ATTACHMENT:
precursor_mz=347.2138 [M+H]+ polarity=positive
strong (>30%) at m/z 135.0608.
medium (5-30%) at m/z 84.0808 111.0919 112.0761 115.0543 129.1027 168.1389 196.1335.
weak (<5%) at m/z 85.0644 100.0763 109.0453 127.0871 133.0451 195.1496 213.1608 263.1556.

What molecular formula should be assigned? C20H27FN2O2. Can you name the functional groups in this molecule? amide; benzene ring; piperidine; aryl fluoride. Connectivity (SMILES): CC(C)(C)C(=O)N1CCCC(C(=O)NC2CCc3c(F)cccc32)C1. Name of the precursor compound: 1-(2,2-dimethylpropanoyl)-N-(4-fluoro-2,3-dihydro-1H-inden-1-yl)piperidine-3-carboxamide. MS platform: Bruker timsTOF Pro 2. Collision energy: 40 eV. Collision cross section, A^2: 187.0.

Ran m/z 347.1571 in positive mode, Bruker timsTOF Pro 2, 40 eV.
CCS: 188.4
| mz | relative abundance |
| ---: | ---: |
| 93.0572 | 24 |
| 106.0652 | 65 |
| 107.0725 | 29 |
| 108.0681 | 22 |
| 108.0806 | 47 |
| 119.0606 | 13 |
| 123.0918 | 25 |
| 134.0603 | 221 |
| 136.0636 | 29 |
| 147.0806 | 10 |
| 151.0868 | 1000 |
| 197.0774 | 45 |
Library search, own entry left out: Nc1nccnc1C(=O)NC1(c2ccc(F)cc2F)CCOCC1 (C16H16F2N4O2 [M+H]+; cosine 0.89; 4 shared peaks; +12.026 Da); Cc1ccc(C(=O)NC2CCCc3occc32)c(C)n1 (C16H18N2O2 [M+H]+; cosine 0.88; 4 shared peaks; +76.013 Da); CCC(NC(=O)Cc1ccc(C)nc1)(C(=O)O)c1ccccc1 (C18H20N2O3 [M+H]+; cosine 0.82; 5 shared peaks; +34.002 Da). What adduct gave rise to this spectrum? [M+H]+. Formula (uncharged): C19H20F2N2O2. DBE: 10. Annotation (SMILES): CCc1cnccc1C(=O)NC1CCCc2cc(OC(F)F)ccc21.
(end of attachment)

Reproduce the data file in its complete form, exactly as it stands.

precursor_mz=347.2138 [M+H]+ polarity=positive
strong (>30%) at m/z 135.0608.
medium (5-30%) at m/z 84.0808 111.0919 112.0761 115.0543 129.1027 168.1389 196.1335.
weak (<5%) at m/z 85.0644 100.0763 109.0453 127.0871 133.0451 195.1496 213.1608 263.1556.

What molecular formula should be assigned? C20H27FN2O2. Can you name the functional groups in this molecule? amide; benzene ring; piperidine; aryl fluoride. Connectivity (SMILES): CC(C)(C)C(=O)N1CCCC(C(=O)NC2CCc3c(F)cccc32)C1. Name of the precursor compound: 1-(2,2-dimethylpropanoyl)-N-(4-fluoro-2,3-dihydro-1H-inden-1-yl)piperidine-3-carboxamide. MS platform: Bruker timsTOF Pro 2. Collision energy: 40 eV. Collision cross section, A^2: 187.0.

Ran m/z 347.1571 in positive mode, Bruker timsTOF Pro 2, 40 eV.
CCS: 188.4
| mz | relative abundance |
| ---: | ---: |
| 93.0572 | 24 |
| 106.0652 | 65 |
| 107.0725 | 29 |
| 108.0681 | 22 |
| 108.0806 | 47 |
| 119.0606 | 13 |
| 123.0918 | 25 |
| 134.0603 | 221 |
| 136.0636 | 29 |
| 147.0806 | 10 |
| 151.0868 | 1000 |
| 197.0774 | 45 |
Library search, own entry left out: Nc1nccnc1C(=O)NC1(c2ccc(F)cc2F)CCOCC1 (C16H16F2N4O2 [M+H]+; cosine 0.89; 4 shared peaks; +12.026 Da); Cc1ccc(C(=O)NC2CCCc3occc32)c(C)n1 (C16H18N2O2 [M+H]+; cosine 0.88; 4 shared peaks; +76.013 Da); CCC(NC(=O)Cc1ccc(C)nc1)(C(=O)O)c1ccccc1 (C18H20N2O3 [M+H]+; cosine 0.82; 5 shared peaks; +34.002 Da). What adduct gave rise to this spectrum? [M+H]+. Formula (uncharged): C19H20F2N2O2. DBE: 10. Annotation (SMILES): CCc1cnccc1C(=O)NC1CCCc2cc(OC(F)F)ccc21.